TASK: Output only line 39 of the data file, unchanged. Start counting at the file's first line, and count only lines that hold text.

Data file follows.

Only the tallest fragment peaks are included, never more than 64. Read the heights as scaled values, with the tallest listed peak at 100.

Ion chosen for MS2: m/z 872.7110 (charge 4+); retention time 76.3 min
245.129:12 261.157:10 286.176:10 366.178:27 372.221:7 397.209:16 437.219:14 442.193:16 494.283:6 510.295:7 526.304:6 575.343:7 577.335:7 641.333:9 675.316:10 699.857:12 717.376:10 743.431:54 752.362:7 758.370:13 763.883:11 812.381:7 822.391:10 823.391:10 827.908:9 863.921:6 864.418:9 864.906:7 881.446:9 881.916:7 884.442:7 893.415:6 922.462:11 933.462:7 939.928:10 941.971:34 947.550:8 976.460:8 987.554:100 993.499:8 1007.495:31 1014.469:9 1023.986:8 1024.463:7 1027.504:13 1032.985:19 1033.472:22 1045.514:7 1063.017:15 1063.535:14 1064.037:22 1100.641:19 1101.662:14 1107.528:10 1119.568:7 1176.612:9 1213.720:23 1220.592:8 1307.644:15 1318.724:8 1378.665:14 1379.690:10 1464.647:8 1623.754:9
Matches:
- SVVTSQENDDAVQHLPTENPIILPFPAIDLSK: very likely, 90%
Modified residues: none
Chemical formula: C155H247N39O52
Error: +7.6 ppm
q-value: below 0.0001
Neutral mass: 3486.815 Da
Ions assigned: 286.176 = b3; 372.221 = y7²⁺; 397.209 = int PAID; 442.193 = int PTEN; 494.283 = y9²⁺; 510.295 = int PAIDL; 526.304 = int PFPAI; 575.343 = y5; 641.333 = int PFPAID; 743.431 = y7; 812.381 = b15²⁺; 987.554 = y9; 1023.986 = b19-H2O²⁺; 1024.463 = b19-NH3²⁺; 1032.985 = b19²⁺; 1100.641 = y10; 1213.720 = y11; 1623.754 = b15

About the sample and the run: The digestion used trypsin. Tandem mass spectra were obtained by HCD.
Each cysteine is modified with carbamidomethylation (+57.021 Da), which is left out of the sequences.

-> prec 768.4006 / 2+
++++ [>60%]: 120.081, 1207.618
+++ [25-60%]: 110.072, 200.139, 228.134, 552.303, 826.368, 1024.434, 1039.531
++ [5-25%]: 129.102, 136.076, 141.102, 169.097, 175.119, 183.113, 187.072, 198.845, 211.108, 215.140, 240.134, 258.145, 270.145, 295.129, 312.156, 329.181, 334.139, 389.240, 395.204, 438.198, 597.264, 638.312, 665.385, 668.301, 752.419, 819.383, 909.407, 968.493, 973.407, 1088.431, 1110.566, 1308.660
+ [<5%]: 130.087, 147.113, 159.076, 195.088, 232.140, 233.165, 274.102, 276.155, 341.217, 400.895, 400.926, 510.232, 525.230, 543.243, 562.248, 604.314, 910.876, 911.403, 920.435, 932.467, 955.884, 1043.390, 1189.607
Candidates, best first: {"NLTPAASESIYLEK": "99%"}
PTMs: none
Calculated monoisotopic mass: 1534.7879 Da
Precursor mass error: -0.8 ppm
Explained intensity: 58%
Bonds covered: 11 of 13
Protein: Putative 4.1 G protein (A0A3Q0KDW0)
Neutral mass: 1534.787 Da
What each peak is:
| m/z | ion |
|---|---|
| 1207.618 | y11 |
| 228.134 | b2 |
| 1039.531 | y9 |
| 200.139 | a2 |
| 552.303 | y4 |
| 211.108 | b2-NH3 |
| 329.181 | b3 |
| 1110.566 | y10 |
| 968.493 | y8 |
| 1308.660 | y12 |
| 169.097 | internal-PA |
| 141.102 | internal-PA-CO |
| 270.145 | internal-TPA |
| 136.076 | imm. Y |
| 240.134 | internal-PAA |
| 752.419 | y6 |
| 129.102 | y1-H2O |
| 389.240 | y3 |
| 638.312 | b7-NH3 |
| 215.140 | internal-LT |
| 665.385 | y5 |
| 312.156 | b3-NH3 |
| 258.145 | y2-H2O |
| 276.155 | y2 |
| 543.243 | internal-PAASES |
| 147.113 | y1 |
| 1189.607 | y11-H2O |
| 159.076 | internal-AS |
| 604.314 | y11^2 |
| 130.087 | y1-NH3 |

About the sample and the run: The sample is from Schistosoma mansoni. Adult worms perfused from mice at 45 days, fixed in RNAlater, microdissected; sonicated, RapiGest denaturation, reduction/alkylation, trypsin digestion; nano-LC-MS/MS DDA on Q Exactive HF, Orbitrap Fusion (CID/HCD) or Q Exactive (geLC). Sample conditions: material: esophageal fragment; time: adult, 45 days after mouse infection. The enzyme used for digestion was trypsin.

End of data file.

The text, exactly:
| 1308.660 | y12 |